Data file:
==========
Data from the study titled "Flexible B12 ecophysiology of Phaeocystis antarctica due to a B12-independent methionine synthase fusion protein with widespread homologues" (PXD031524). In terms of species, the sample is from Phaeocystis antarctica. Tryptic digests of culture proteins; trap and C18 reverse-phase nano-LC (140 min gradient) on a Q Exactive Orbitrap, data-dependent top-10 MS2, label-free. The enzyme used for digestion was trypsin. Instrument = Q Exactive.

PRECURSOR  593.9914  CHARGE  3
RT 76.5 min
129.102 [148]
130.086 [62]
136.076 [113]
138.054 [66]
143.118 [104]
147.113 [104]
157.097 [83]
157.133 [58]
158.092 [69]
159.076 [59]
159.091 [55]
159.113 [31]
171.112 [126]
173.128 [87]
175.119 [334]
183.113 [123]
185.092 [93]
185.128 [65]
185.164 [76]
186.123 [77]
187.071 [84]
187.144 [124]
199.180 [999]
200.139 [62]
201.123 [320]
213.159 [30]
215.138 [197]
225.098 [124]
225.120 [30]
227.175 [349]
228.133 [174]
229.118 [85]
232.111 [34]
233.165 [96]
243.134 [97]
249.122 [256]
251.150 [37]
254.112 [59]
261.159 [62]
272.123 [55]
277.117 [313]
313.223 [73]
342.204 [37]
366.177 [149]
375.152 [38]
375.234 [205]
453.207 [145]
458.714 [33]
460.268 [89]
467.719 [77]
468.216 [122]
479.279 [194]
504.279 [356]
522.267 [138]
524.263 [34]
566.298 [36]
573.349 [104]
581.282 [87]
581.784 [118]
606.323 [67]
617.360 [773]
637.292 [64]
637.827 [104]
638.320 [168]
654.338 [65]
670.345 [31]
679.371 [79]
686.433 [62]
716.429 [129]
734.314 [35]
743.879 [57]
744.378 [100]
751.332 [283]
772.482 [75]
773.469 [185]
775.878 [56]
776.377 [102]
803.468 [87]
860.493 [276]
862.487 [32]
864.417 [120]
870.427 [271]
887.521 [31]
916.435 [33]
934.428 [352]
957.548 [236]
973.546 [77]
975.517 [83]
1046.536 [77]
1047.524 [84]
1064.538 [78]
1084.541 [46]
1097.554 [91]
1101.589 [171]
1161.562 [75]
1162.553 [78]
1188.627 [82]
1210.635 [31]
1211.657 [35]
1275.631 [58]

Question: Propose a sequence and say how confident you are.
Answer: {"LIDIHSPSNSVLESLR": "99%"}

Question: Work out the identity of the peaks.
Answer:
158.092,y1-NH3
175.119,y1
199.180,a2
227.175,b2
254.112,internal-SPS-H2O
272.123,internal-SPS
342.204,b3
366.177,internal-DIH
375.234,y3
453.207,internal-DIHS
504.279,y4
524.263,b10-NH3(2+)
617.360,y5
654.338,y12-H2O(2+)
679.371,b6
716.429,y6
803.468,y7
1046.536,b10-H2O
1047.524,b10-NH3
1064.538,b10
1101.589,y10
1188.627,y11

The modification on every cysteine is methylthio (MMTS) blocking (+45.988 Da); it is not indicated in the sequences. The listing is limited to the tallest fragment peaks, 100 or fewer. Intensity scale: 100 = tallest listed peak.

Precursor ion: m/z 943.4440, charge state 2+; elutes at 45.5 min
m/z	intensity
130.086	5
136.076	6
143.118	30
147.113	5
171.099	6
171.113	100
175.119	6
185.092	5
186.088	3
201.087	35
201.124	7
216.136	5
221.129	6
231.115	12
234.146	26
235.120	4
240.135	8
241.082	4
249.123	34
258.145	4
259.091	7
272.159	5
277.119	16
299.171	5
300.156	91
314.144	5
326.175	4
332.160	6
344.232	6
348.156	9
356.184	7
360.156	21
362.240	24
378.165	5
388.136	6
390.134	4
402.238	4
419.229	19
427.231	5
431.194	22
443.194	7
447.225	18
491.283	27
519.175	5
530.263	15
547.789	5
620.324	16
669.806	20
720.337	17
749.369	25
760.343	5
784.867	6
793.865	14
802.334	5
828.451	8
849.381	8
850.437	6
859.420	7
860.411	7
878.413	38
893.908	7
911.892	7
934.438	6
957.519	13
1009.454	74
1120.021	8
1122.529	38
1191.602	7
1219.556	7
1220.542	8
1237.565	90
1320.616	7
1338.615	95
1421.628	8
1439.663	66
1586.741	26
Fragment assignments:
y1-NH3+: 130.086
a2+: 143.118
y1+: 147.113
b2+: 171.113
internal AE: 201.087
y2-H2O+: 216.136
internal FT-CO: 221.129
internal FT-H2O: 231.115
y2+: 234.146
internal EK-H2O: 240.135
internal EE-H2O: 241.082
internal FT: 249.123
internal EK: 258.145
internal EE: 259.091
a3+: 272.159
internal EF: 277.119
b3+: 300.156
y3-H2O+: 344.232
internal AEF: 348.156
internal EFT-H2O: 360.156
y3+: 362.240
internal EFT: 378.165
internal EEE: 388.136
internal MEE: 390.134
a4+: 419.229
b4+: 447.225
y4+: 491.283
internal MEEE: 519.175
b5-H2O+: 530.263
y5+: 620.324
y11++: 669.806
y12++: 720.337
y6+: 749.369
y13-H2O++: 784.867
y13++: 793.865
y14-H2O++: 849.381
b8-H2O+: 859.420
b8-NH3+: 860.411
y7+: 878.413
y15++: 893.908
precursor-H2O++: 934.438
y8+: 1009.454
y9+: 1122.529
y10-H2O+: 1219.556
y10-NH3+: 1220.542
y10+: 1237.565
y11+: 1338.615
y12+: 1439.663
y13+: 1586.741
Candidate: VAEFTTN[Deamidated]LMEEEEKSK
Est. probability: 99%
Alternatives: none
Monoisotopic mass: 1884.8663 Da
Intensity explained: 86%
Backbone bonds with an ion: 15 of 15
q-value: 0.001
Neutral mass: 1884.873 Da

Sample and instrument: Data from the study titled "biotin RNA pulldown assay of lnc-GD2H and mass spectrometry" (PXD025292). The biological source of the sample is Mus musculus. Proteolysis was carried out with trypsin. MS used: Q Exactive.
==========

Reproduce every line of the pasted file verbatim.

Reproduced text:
Data from the study titled "Flexible B12 ecophysiology of Phaeocystis antarctica due to a B12-independent methionine synthase fusion protein with widespread homologues" (PXD031524). In terms of species, the sample is from Phaeocystis antarctica. Tryptic digests of culture proteins; trap and C18 reverse-phase nano-LC (140 min gradient) on a Q Exactive Orbitrap, data-dependent top-10 MS2, label-free. The enzyme used for digestion was trypsin. Instrument = Q Exactive.

PRECURSOR  593.9914  CHARGE  3
RT 76.5 min
129.102 [148]
130.086 [62]
136.076 [113]
138.054 [66]
143.118 [104]
147.113 [104]
157.097 [83]
157.133 [58]
158.092 [69]
159.076 [59]
159.091 [55]
159.113 [31]
171.112 [126]
173.128 [87]
175.119 [334]
183.113 [123]
185.092 [93]
185.128 [65]
185.164 [76]
186.123 [77]
187.071 [84]
187.144 [124]
199.180 [999]
200.139 [62]
201.123 [320]
213.159 [30]
215.138 [197]
225.098 [124]
225.120 [30]
227.175 [349]
228.133 [174]
229.118 [85]
232.111 [34]
233.165 [96]
243.134 [97]
249.122 [256]
251.150 [37]
254.112 [59]
261.159 [62]
272.123 [55]
277.117 [313]
313.223 [73]
342.204 [37]
366.177 [149]
375.152 [38]
375.234 [205]
453.207 [145]
458.714 [33]
460.268 [89]
467.719 [77]
468.216 [122]
479.279 [194]
504.279 [356]
522.267 [138]
524.263 [34]
566.298 [36]
573.349 [104]
581.282 [87]
581.784 [118]
606.323 [67]
617.360 [773]
637.292 [64]
637.827 [104]
638.320 [168]
654.338 [65]
670.345 [31]
679.371 [79]
686.433 [62]
716.429 [129]
734.314 [35]
743.879 [57]
744.378 [100]
751.332 [283]
772.482 [75]
773.469 [185]
775.878 [56]
776.377 [102]
803.468 [87]
860.493 [276]
862.487 [32]
864.417 [120]
870.427 [271]
887.521 [31]
916.435 [33]
934.428 [352]
957.548 [236]
973.546 [77]
975.517 [83]
1046.536 [77]
1047.524 [84]
1064.538 [78]
1084.541 [46]
1097.554 [91]
1101.589 [171]
1161.562 [75]
1162.553 [78]
1188.627 [82]
1210.635 [31]
1211.657 [35]
1275.631 [58]

Question: Propose a sequence and say how confident you are.
Answer: {"LIDIHSPSNSVLESLR": "99%"}

Question: Work out the identity of the peaks.
Answer:
158.092,y1-NH3
175.119,y1
199.180,a2
227.175,b2
254.112,internal-SPS-H2O
272.123,internal-SPS
342.204,b3
366.177,internal-DIH
375.234,y3
453.207,internal-DIHS
504.279,y4
524.263,b10-NH3(2+)
617.360,y5
654.338,y12-H2O(2+)
679.371,b6
716.429,y6
803.468,y7
1046.536,b10-H2O
1047.524,b10-NH3
1064.538,b10
1101.589,y10
1188.627,y11

The modification on every cysteine is methylthio (MMTS) blocking (+45.988 Da); it is not indicated in the sequences. The listing is limited to the tallest fragment peaks, 100 or fewer. Intensity scale: 100 = tallest listed peak.

Precursor ion: m/z 943.4440, charge state 2+; elutes at 45.5 min
m/z	intensity
130.086	5
136.076	6
143.118	30
147.113	5
171.099	6
171.113	100
175.119	6
185.092	5
186.088	3
201.087	35
201.124	7
216.136	5
221.129	6
231.115	12
234.146	26
235.120	4
240.135	8
241.082	4
249.123	34
258.145	4
259.091	7
272.159	5
277.119	16
299.171	5
300.156	91
314.144	5
326.175	4
332.160	6
344.232	6
348.156	9
356.184	7
360.156	21
362.240	24
378.165	5
388.136	6
390.134	4
402.238	4
419.229	19
427.231	5
431.194	22
443.194	7
447.225	18
491.283	27
519.175	5
530.263	15
547.789	5
620.324	16
669.806	20
720.337	17
749.369	25
760.343	5
784.867	6
793.865	14
802.334	5
828.451	8
849.381	8
850.437	6
859.420	7
860.411	7
878.413	38
893.908	7
911.892	7
934.438	6
957.519	13
1009.454	74
1120.021	8
1122.529	38
1191.602	7
1219.556	7
1220.542	8
1237.565	90
1320.616	7
1338.615	95
1421.628	8
1439.663	66
1586.741	26
Fragment assignments:
y1-NH3+: 130.086
a2+: 143.118
y1+: 147.113
b2+: 171.113
internal AE: 201.087
y2-H2O+: 216.136
internal FT-CO: 221.129
internal FT-H2O: 231.115
y2+: 234.146
internal EK-H2O: 240.135
internal EE-H2O: 241.082
internal FT: 249.123
internal EK: 258.145
internal EE: 259.091
a3+: 272.159
internal EF: 277.119
b3+: 300.156
y3-H2O+: 344.232
internal AEF: 348.156
internal EFT-H2O: 360.156
y3+: 362.240
internal EFT: 378.165
internal EEE: 388.136
internal MEE: 390.134
a4+: 419.229
b4+: 447.225
y4+: 491.283
internal MEEE: 519.175
b5-H2O+: 530.263
y5+: 620.324
y11++: 669.806
y12++: 720.337
y6+: 749.369
y13-H2O++: 784.867
y13++: 793.865
y14-H2O++: 849.381
b8-H2O+: 859.420
b8-NH3+: 860.411
y7+: 878.413
y15++: 893.908
precursor-H2O++: 934.438
y8+: 1009.454
y9+: 1122.529
y10-H2O+: 1219.556
y10-NH3+: 1220.542
y10+: 1237.565
y11+: 1338.615
y12+: 1439.663
y13+: 1586.741
Candidate: VAEFTTN[Deamidated]LMEEEEKSK
Est. probability: 99%
Alternatives: none
Monoisotopic mass: 1884.8663 Da
Intensity explained: 86%
Backbone bonds with an ion: 15 of 15
q-value: 0.001
Neutral mass: 1884.873 Da

Sample and instrument: Data from the study titled "biotin RNA pulldown assay of lnc-GD2H and mass spectrometry" (PXD025292). The biological source of the sample is Mus musculus. Proteolysis was carried out with trypsin. MS used: Q Exactive.